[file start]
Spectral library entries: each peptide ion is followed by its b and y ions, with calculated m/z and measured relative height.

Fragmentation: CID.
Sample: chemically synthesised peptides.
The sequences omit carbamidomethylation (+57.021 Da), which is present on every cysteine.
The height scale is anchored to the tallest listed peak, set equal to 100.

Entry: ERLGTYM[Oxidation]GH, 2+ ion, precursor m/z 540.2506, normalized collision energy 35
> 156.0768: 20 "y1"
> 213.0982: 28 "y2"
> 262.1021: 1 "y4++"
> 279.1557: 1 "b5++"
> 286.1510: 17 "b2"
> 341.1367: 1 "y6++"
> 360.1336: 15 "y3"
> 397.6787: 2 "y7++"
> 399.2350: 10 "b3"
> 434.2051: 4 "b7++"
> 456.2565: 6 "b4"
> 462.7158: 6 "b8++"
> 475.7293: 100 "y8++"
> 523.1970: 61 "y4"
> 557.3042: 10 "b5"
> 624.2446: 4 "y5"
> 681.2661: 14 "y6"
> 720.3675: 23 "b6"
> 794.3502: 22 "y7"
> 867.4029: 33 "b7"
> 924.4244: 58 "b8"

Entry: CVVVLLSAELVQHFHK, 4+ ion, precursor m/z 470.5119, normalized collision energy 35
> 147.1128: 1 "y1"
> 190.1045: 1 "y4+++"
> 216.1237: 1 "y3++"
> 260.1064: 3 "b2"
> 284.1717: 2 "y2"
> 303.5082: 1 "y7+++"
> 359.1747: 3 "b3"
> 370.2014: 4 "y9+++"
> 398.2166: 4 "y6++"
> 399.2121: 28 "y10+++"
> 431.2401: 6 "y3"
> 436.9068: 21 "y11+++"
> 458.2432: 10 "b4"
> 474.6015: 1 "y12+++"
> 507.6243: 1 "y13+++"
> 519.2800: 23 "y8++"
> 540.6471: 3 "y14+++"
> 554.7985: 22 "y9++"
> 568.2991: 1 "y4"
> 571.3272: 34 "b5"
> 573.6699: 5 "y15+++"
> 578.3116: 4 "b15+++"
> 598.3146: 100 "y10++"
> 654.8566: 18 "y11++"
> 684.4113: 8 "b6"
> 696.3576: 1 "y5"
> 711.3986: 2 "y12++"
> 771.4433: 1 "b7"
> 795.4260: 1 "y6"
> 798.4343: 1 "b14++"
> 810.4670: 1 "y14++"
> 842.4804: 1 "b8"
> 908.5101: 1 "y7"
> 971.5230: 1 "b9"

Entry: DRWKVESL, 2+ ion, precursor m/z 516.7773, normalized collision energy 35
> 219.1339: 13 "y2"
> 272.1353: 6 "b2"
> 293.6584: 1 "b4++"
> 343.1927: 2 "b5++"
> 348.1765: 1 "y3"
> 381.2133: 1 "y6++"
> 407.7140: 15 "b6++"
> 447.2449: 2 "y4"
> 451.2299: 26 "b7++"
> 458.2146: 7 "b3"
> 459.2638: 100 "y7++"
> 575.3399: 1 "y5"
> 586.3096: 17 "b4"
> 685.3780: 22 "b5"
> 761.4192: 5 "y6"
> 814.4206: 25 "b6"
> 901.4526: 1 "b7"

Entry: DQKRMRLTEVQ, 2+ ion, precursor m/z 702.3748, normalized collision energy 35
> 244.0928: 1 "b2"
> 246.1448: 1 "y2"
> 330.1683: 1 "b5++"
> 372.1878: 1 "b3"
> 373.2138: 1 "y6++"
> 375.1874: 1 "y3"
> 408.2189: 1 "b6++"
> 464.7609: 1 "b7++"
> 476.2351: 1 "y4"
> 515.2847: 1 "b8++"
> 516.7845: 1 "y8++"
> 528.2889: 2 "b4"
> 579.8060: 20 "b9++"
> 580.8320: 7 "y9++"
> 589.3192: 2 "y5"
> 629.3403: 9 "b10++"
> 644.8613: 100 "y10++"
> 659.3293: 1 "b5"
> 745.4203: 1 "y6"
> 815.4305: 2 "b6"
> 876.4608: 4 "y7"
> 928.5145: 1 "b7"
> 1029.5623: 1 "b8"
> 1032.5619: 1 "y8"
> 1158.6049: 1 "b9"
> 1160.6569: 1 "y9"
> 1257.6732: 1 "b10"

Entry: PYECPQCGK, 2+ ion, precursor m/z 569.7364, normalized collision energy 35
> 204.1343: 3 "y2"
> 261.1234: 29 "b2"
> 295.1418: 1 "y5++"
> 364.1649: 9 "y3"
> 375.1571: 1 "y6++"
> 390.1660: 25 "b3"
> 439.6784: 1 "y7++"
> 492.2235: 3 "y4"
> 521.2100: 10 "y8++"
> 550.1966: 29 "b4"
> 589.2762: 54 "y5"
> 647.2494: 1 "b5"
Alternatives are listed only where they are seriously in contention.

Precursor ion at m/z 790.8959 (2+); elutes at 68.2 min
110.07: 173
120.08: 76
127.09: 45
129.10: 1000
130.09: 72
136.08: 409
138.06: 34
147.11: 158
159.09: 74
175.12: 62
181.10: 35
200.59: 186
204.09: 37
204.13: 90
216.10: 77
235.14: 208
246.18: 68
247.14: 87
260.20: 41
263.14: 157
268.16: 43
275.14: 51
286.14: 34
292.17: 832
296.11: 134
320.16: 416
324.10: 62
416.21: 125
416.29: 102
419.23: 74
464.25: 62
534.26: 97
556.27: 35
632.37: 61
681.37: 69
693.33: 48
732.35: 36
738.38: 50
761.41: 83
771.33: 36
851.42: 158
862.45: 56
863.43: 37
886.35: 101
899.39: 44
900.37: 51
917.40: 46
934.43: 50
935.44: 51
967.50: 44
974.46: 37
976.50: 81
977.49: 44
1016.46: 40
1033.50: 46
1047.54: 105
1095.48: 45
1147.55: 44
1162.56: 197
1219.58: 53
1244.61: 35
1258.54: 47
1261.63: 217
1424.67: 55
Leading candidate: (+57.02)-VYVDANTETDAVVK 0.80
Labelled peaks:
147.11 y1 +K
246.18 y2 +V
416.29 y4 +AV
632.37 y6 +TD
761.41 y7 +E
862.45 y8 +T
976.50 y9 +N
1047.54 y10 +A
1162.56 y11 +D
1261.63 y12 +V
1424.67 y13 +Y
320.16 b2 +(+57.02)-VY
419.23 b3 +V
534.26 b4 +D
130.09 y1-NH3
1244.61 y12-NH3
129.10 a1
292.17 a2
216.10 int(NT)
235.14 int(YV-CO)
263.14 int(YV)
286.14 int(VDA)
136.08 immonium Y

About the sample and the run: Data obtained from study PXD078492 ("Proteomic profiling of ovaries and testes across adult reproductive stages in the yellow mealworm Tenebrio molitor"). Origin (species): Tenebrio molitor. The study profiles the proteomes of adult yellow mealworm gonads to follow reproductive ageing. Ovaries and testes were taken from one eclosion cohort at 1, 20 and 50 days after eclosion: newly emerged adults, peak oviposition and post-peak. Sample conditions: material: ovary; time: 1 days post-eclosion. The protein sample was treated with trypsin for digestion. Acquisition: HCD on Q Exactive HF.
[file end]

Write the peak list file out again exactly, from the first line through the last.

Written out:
Spectral library entries: each peptide ion is followed by its b and y ions, with calculated m/z and measured relative height.

Fragmentation: CID.
Sample: chemically synthesised peptides.
The sequences omit carbamidomethylation (+57.021 Da), which is present on every cysteine.
The height scale is anchored to the tallest listed peak, set equal to 100.

Entry: ERLGTYM[Oxidation]GH, 2+ ion, precursor m/z 540.2506, normalized collision energy 35
> 156.0768: 20 "y1"
> 213.0982: 28 "y2"
> 262.1021: 1 "y4++"
> 279.1557: 1 "b5++"
> 286.1510: 17 "b2"
> 341.1367: 1 "y6++"
> 360.1336: 15 "y3"
> 397.6787: 2 "y7++"
> 399.2350: 10 "b3"
> 434.2051: 4 "b7++"
> 456.2565: 6 "b4"
> 462.7158: 6 "b8++"
> 475.7293: 100 "y8++"
> 523.1970: 61 "y4"
> 557.3042: 10 "b5"
> 624.2446: 4 "y5"
> 681.2661: 14 "y6"
> 720.3675: 23 "b6"
> 794.3502: 22 "y7"
> 867.4029: 33 "b7"
> 924.4244: 58 "b8"

Entry: CVVVLLSAELVQHFHK, 4+ ion, precursor m/z 470.5119, normalized collision energy 35
> 147.1128: 1 "y1"
> 190.1045: 1 "y4+++"
> 216.1237: 1 "y3++"
> 260.1064: 3 "b2"
> 284.1717: 2 "y2"
> 303.5082: 1 "y7+++"
> 359.1747: 3 "b3"
> 370.2014: 4 "y9+++"
> 398.2166: 4 "y6++"
> 399.2121: 28 "y10+++"
> 431.2401: 6 "y3"
> 436.9068: 21 "y11+++"
> 458.2432: 10 "b4"
> 474.6015: 1 "y12+++"
> 507.6243: 1 "y13+++"
> 519.2800: 23 "y8++"
> 540.6471: 3 "y14+++"
> 554.7985: 22 "y9++"
> 568.2991: 1 "y4"
> 571.3272: 34 "b5"
> 573.6699: 5 "y15+++"
> 578.3116: 4 "b15+++"
> 598.3146: 100 "y10++"
> 654.8566: 18 "y11++"
> 684.4113: 8 "b6"
> 696.3576: 1 "y5"
> 711.3986: 2 "y12++"
> 771.4433: 1 "b7"
> 795.4260: 1 "y6"
> 798.4343: 1 "b14++"
> 810.4670: 1 "y14++"
> 842.4804: 1 "b8"
> 908.5101: 1 "y7"
> 971.5230: 1 "b9"

Entry: DRWKVESL, 2+ ion, precursor m/z 516.7773, normalized collision energy 35
> 219.1339: 13 "y2"
> 272.1353: 6 "b2"
> 293.6584: 1 "b4++"
> 343.1927: 2 "b5++"
> 348.1765: 1 "y3"
> 381.2133: 1 "y6++"
> 407.7140: 15 "b6++"
> 447.2449: 2 "y4"
> 451.2299: 26 "b7++"
> 458.2146: 7 "b3"
> 459.2638: 100 "y7++"
> 575.3399: 1 "y5"
> 586.3096: 17 "b4"
> 685.3780: 22 "b5"
> 761.4192: 5 "y6"
> 814.4206: 25 "b6"
> 901.4526: 1 "b7"

Entry: DQKRMRLTEVQ, 2+ ion, precursor m/z 702.3748, normalized collision energy 35
> 244.0928: 1 "b2"
> 246.1448: 1 "y2"
> 330.1683: 1 "b5++"
> 372.1878: 1 "b3"
> 373.2138: 1 "y6++"
> 375.1874: 1 "y3"
> 408.2189: 1 "b6++"
> 464.7609: 1 "b7++"
> 476.2351: 1 "y4"
> 515.2847: 1 "b8++"
> 516.7845: 1 "y8++"
> 528.2889: 2 "b4"
> 579.8060: 20 "b9++"
> 580.8320: 7 "y9++"
> 589.3192: 2 "y5"
> 629.3403: 9 "b10++"
> 644.8613: 100 "y10++"
> 659.3293: 1 "b5"
> 745.4203: 1 "y6"
> 815.4305: 2 "b6"
> 876.4608: 4 "y7"
> 928.5145: 1 "b7"
> 1029.5623: 1 "b8"
> 1032.5619: 1 "y8"
> 1158.6049: 1 "b9"
> 1160.6569: 1 "y9"
> 1257.6732: 1 "b10"

Entry: PYECPQCGK, 2+ ion, precursor m/z 569.7364, normalized collision energy 35
> 204.1343: 3 "y2"
> 261.1234: 29 "b2"
> 295.1418: 1 "y5++"
> 364.1649: 9 "y3"
> 375.1571: 1 "y6++"
> 390.1660: 25 "b3"
> 439.6784: 1 "y7++"
> 492.2235: 3 "y4"
> 521.2100: 10 "y8++"
> 550.1966: 29 "b4"
> 589.2762: 54 "y5"
> 647.2494: 1 "b5"
Alternatives are listed only where they are seriously in contention.

Precursor ion at m/z 790.8959 (2+); elutes at 68.2 min
110.07: 173
120.08: 76
127.09: 45
129.10: 1000
130.09: 72
136.08: 409
138.06: 34
147.11: 158
159.09: 74
175.12: 62
181.10: 35
200.59: 186
204.09: 37
204.13: 90
216.10: 77
235.14: 208
246.18: 68
247.14: 87
260.20: 41
263.14: 157
268.16: 43
275.14: 51
286.14: 34
292.17: 832
296.11: 134
320.16: 416
324.10: 62
416.21: 125
416.29: 102
419.23: 74
464.25: 62
534.26: 97
556.27: 35
632.37: 61
681.37: 69
693.33: 48
732.35: 36
738.38: 50
761.41: 83
771.33: 36
851.42: 158
862.45: 56
863.43: 37
886.35: 101
899.39: 44
900.37: 51
917.40: 46
934.43: 50
935.44: 51
967.50: 44
974.46: 37
976.50: 81
977.49: 44
1016.46: 40
1033.50: 46
1047.54: 105
1095.48: 45
1147.55: 44
1162.56: 197
1219.58: 53
1244.61: 35
1258.54: 47
1261.63: 217
1424.67: 55
Leading candidate: (+57.02)-VYVDANTETDAVVK 0.80
Labelled peaks:
147.11 y1 +K
246.18 y2 +V
416.29 y4 +AV
632.37 y6 +TD
761.41 y7 +E
862.45 y8 +T
976.50 y9 +N
1047.54 y10 +A
1162.56 y11 +D
1261.63 y12 +V
1424.67 y13 +Y
320.16 b2 +(+57.02)-VY
419.23 b3 +V
534.26 b4 +D
130.09 y1-NH3
1244.61 y12-NH3
129.10 a1
292.17 a2
216.10 int(NT)
235.14 int(YV-CO)
263.14 int(YV)
286.14 int(VDA)
136.08 immonium Y

About the sample and the run: Data obtained from study PXD078492 ("Proteomic profiling of ovaries and testes across adult reproductive stages in the yellow mealworm Tenebrio molitor"). Origin (species): Tenebrio molitor. The study profiles the proteomes of adult yellow mealworm gonads to follow reproductive ageing. Ovaries and testes were taken from one eclosion cohort at 1, 20 and 50 days after eclosion: newly emerged adults, peak oviposition and post-peak. Sample conditions: material: ovary; time: 1 days post-eclosion. The protein sample was treated with trypsin for digestion. Acquisition: HCD on Q Exactive HF.